Uganda’s president signs anti-gay legislation with death penalty in some cases

By RODNEY MUHUMUZA (Associated Press)

KAMPALA, Uganda (AP) — Uganda’s president has signed an anti-gay law, supported by many in the East African country but widely condemned by human rights activists and others abroad.

The version of the bill signed by President Yoweri Museveni does not criminalize those who identify as LGBTQ+, a key concern for some human rights campaigners who condemned an earlier draft of the legislation as a blatant attack on human rights.

But the new law still provides for the death penalty for “aggravated homosexuality”, which is defined as cases of sexual relations involving people infected with HIV, as well as with minors and other categories of vulnerable people.

A suspect convicted of “attempted aggravated homosexuality” can be jailed for up to 14 years, according to the law.

Parliament Speaker Anita Among said in a statement that the president had “answered the cries of our people” by signing the bill.

“With great humility, I thank my colleagues, the deputies in the Parliament, because they resisted all the pressures of thugs and apocalyptic conspiracy theorists in the interest of our country,” the statement said.

Museveni returned the bill to the national assembly in April, calling for changes to differentiate between identifying as LGBTQ+ and actually engaging in homosexual acts. This angered some lawmakers, including some who feared the president would veto the bill amid international pressure. Lawmakers adopted an amended version of the bill in early May.

LGBTQ+ rights activists say the new legislation is unnecessary in a country where homosexuality has long been illegal under a colonial-era law that criminalizes sexual activity “against the order of nature”. The penalty for this offense is life imprisonment.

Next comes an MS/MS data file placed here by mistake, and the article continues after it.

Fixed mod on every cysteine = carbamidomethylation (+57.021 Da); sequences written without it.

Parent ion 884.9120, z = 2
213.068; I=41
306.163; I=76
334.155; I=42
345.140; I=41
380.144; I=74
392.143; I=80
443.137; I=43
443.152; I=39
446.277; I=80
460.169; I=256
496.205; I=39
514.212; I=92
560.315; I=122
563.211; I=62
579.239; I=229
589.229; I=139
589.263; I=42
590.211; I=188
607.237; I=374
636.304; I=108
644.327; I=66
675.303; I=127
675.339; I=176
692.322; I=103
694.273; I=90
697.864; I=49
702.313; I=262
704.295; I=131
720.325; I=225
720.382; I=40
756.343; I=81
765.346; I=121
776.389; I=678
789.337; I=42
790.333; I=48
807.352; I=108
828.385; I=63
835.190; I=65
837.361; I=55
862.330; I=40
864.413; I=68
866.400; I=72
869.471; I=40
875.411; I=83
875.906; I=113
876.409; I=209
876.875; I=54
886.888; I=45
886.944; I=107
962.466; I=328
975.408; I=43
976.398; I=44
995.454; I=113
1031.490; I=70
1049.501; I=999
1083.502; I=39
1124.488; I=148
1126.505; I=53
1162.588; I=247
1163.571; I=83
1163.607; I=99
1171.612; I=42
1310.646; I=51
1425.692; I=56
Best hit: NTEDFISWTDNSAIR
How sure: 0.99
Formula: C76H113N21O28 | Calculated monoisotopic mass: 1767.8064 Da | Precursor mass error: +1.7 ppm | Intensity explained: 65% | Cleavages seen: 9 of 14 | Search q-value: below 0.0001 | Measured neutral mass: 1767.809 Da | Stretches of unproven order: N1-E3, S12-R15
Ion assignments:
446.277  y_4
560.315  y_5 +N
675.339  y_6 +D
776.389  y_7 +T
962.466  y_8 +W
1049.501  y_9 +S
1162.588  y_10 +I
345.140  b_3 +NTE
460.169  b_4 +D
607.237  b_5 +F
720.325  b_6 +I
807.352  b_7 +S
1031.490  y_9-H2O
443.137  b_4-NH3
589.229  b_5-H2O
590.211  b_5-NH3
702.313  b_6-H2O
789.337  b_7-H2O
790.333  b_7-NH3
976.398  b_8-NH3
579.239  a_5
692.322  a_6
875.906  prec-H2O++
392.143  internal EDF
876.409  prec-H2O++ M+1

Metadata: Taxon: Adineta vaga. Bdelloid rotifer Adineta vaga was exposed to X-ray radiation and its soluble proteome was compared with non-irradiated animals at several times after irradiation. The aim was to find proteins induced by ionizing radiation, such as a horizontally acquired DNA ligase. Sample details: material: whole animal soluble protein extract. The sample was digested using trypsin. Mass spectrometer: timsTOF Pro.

The United States has warned of the economic consequences of the legislation described by Amnesty International as “draconian and over-reaching”. In a statement from the White House months later, US President Joe Biden called the new law “a tragic violation of universal human rights – one unworthy of the Ugandan people and one that jeopardizes the prospects for critical economic growth for whole country.”

“I join people around the world – including many in Uganda – in calling for its immediate repeal. No one should live in constant fear for their life or be subjected to violence and discrimination. It’s wrong,” Biden said.

The United Nations Human Rights Office said it was “horrified that the draconian and discriminatory anti-gay bill is now law”, describing the legislation as “a recipe for the systematic violation of the rights” of LGBTQ+ people and others.

In a joint statement, leaders of the UN AIDS program, the US President’s AIDS Emergency Plan and the Global Fund said they were “deeply concerned about the harmful impact” of the legislation on public health and the HIV response.

“Uganda’s progress in its HIV response is now in great jeopardy,” the statement said. “The Anti-Homosexuality Act of 2023 will impede health education and outreach that can help stop AIDS as a public health threat.”

This statement noted that “the stigma and discrimination associated with the passage of the Act has already led to reduced access to prevention and treatment services” for LGBTQ+ people.

Rights activists have the option of challenging the legislation in court. Later on Monday, a group of activists and academics filed a petition with the Constitutional Court seeking an injunction against the enforcement of the law.

An anti-gay bill passed in 2014 was later struck down by a panel of judges who cited a lack of quorum in the plenary session that passed that bill. Any legal challenge this time will likely be heard on the merits rather than on technical issues.

Anti-gay sentiment in Uganda has risen in recent weeks amid reports of sodomy in boarding schools, including at a prestigious all-boys school where a parent accused a teacher of abusing his son.

The Church of England’s decision in February to continue banning church weddings for same-sex couples while allowing priests to bless same-sex marriages and civil partnerships has outraged many in Uganda and elsewhere in Africa .

Homosexuality is criminalized in more than 30 of Africa’s 54 countries. Some Africans see it as a behavior imported from abroad and not a sexual orientation.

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